Lupus has changed Clarke’s life and she has had to adjust to accommodate certain limitations. She cannot enjoy the sun like she used to because her skin is sensitive to light. Vegas is notorious for its sweltering heat, making it difficult for Clarke to be outdoors for long periods of time during the day.
“I don’t really go outside, and if I do, it’s usually at dusk,” she said. “I still wear shorts because I don’t care if people don’t like my skin, but I usually carry something that covers my skin and I wear a lot of sunscreen to protect my skin.”
Being a pastor’s wife comes with a set of responsibilities like traveling and greeting people. Initially, there were times when it was difficult for Clarke to go out to church events and gatherings because people would stare. But she never let it stop her from fulfilling her role.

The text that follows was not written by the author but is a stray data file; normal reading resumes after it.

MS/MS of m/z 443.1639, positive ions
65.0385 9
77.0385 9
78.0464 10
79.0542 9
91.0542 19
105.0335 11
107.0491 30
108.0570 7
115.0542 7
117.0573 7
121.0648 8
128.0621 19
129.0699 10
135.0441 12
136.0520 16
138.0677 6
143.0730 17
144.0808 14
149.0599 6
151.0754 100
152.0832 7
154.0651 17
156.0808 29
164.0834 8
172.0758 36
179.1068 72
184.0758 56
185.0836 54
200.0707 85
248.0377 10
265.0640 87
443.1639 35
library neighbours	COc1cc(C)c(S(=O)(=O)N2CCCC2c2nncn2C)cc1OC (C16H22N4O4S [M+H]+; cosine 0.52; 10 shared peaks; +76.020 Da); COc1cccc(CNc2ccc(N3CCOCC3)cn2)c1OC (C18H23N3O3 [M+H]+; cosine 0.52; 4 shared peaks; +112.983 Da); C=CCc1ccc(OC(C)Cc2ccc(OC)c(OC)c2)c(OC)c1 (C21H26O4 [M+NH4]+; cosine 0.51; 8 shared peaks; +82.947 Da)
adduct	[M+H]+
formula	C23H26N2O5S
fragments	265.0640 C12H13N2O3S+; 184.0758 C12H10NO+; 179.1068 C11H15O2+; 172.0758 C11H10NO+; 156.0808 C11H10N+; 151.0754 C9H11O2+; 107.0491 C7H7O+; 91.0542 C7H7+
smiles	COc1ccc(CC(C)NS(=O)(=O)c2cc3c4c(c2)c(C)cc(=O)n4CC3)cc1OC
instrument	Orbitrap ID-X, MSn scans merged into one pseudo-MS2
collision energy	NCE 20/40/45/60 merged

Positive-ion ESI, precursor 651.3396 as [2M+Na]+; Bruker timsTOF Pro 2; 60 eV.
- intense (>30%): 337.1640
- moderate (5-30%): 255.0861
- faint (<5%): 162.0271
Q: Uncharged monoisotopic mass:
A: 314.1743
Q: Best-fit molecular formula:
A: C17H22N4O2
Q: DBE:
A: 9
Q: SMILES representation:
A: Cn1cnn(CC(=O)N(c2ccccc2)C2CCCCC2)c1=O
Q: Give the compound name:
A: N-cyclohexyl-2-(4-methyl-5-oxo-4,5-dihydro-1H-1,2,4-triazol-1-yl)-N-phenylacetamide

“Once I see people staring, I just explain that I have lupus because I know they are wondering but just afraid to ask,” Clarke said.
Having the ability to see the rainbow in her struggle has helped Clarke open up about her condition and share what she has survived. Myles, now 17 months old, is completely healthy. And Clarke has learnt a valuable lesson through her pain.
“This experience has taught me to be patient and not to be ‘Type A’ about everything. I couldn’t tell my body to move my leg when I couldn’t walk. I couldn’t tell myself, ‘fix your skin’. I had no control over my body,” she said.
Her battle with lupus has sparked a passion for health because Clarke now realizes that so many ailments can be fought with food. She is also determined to help raise awareness about lupus because many people may have lupus and not know it because the symptoms are often subtle at first.
At first it was difficult to share her story because not only did she fear she wouldn’t make it, she felt embarrassed.
“Now I feel glad to share because I don’t want someone else to go through something similar and not know that there are other people who have survived the same thing,” Clarke said. “I don’t want them to feel like an island.”